The issue of the Constitution is that the text is confusing because it was written more than 100 years ago and what people believe it says differs from person to person and differs depending on what they want to get done.

The Constitution is not confusing — Ezra Klein is confusing. The ‘issue of the Constitution’ is not that the language is confusing; it’s that people like Klein are so readily willing to disregard the parts of the U.S. Rulebook that they don’t like (like the Second Amendment) and make up parts to suit their own purposes (like the ‘right to privacy’). The issue is that there are people that believe that the Constitution is a binding document, an agreement among a nation of people that broke from tyranny and decided to give self-government a try, and other people that believe it’s a living, breathing document open to reinterpretation whenever the wind shifts direction.

Read the rest at The Stir

Supreme Court Rules Right to Bear Arms Constitutional After All

The Supreme Court upheld the Second Amendment right of all Americans to bear arms for the first time on Monday, while reviewing a restrictive handgun law in Chicago. The 5-4 ruling does not affect gun control measures outside of firearm bans.

Which means that there are four justices on the bench that would have Americans abandon the most valuable tool they possess in defending their liberty. The Second Amendment ensures that we keep all of the other amendments we’ve grown so fond of — like the freedom of speech or the right to a fair and timely trial.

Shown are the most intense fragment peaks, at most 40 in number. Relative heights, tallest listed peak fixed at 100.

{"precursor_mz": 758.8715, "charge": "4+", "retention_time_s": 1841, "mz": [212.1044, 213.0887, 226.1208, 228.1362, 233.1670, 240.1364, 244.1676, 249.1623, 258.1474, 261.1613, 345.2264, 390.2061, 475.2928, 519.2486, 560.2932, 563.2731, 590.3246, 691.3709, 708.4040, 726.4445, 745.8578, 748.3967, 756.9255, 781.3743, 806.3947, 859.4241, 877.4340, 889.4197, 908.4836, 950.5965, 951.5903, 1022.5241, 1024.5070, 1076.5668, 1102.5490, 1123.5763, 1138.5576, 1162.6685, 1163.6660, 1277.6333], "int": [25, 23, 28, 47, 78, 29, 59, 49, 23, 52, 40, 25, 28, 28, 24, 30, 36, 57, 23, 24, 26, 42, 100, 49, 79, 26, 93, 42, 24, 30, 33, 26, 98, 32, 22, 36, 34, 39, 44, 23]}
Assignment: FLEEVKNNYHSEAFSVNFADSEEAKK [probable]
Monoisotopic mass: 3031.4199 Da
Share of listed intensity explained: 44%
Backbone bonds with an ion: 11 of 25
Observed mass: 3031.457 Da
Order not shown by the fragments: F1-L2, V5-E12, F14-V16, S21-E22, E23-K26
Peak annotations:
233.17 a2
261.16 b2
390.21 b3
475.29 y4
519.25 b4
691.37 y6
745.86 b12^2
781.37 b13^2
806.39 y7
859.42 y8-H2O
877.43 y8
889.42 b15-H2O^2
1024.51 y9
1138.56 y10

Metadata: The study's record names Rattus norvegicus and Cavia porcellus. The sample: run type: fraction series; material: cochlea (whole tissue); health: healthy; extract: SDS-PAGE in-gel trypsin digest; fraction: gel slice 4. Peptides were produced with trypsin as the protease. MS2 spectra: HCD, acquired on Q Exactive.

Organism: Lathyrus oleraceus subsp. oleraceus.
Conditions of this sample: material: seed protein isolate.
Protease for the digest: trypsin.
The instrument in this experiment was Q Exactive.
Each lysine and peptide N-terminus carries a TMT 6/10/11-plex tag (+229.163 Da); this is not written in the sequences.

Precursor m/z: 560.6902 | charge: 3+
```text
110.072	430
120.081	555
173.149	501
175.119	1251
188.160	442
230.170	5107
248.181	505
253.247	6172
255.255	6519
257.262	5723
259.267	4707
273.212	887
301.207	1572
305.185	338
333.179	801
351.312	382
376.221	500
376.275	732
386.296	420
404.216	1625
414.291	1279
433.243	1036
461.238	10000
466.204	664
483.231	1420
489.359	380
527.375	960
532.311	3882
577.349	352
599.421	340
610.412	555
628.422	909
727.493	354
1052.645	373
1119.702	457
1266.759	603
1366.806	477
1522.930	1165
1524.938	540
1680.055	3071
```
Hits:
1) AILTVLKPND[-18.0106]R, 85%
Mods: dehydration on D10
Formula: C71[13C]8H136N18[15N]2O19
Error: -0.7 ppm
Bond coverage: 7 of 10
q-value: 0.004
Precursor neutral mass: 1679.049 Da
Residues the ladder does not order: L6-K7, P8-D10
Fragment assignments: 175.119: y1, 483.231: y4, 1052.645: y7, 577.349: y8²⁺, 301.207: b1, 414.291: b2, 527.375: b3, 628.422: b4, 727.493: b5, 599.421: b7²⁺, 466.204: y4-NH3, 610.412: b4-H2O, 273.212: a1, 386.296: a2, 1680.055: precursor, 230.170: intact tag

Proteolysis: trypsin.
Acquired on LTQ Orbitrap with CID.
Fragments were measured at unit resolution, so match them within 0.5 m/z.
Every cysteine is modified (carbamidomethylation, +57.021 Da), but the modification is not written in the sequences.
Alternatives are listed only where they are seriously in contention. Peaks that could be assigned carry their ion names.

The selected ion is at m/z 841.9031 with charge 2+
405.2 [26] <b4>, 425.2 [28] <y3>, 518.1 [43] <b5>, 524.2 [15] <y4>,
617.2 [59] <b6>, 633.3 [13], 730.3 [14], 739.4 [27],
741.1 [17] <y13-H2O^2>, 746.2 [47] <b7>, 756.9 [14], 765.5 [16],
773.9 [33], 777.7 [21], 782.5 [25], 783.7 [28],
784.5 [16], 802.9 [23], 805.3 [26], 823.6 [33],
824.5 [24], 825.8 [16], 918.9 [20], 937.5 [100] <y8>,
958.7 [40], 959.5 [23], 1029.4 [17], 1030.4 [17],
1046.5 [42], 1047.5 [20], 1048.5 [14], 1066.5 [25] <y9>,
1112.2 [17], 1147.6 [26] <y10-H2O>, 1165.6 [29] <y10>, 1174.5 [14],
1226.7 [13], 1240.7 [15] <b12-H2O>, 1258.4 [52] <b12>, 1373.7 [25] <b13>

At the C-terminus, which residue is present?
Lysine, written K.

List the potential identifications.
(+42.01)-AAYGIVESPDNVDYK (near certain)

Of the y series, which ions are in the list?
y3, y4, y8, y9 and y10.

After all, those in power won’t dare take away our God given, Constitution-protected rights so long as We the People have the ability to resist. What happens if the government takes away our right to vote, or our right to practice our own religions, if the law-abiding citizens have no guns? We can call the lawyers, but is anyone really afraid of lawyers?

Do you really want to have to trust the government that much? Or wouldn’t it be better to know that if a group of power-hungry people were to get in control, we’d have the ultimate ability to resist them if need be? As Americans, we get to make one last stand against tyranny, rather than submit or be killed.

Read More

Elena Kagan for SCOTUS: Not a Battle Worth Fighting

My Latest at The Stir by

On Monday, President Obama announced his nomination of Elena Kaganfor the Supreme Court of the United States. Nine players sit on the bench of the highest court in the land, and they play for life. It’s a more powerful position than behind the desk in the Oval Office when you think about it.

Those nine justices interpret our laws and our Constitution, and the buck stops with them. Because it’s the highest court we have, there’s nowhere to go for an appeal. The process for overturning a Supreme Court decision is messy and sticky and basically next to impossible.

Read More

I Feel Violated

The answer is unmistakably and resoundingly NO.  Americans do not want a health care system resembling that of Canada or the U.K.  We the people are saying no every way we know how to; in polls, at rallies, with elections.

The time for talk is over.  It is clear that the vast majority of Americans do not want this health care legislation passed.

Any sane and logical congress would say, “Ok, thanks for letting us know.  We represent you the people, and you have made your voices clear.  Let’s toss out this 2000 plus stack of paper and get started on something else.”  But nope, not our congress.  Our congress says, “We know you don’t want it, and we don’t care.  We’re going to find every loophole we can so we can slam you with the largest most unconstitutional tax ever created, all in the name of ‘helping the poor.'”

The poor will not be helped by this bill.  Just look at any other country with government run health care.  It’s the poor that suffer.  Only the rich can afford timely and reliable care.  Why does anyone think it will be different in the US?